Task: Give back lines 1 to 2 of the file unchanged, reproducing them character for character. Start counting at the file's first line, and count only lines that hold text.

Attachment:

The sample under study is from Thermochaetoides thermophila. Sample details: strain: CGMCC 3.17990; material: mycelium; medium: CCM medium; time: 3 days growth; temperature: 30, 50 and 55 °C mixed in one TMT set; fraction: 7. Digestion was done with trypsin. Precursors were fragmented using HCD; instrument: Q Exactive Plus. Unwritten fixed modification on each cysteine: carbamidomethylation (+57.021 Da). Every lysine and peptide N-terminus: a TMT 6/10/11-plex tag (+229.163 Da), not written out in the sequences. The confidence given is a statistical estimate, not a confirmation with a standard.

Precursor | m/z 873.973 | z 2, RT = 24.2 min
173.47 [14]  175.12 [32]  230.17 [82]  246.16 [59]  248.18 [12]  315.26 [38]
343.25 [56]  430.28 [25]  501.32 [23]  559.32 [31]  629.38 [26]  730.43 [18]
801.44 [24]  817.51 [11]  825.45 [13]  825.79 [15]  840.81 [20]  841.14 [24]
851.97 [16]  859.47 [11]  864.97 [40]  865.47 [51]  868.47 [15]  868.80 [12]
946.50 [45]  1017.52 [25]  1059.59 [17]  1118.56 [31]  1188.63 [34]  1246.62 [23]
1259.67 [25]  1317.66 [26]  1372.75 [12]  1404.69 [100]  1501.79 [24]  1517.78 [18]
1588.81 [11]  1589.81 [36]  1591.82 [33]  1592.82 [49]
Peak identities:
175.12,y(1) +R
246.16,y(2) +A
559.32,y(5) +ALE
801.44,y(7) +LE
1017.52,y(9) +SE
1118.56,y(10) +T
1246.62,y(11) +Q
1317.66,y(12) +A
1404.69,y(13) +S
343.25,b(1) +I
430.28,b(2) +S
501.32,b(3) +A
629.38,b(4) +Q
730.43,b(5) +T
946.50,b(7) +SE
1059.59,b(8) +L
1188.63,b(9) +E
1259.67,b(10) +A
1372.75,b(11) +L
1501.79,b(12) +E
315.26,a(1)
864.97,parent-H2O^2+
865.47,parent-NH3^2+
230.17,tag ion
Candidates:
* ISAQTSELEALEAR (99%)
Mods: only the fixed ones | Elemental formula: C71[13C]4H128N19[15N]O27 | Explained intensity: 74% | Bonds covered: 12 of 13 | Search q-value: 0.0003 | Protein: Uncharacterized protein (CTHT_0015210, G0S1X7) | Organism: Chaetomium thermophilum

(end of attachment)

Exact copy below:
The sample under study is from Thermochaetoides thermophila. Sample details: strain: CGMCC 3.17990; material: mycelium; medium: CCM medium; time: 3 days growth; temperature: 30, 50 and 55 °C mixed in one TMT set; fraction: 7. Digestion was done with trypsin. Precursors were fragmented using HCD; instrument: Q Exactive Plus. Unwritten fixed modification on each cysteine: carbamidomethylation (+57.021 Da). Every lysine and peptide N-terminus: a TMT 6/10/11-plex tag (+229.163 Da), not written out in the sequences. The confidence given is a statistical estimate, not a confirmation with a standard.

Precursor | m/z 873.973 | z 2, RT = 24.2 min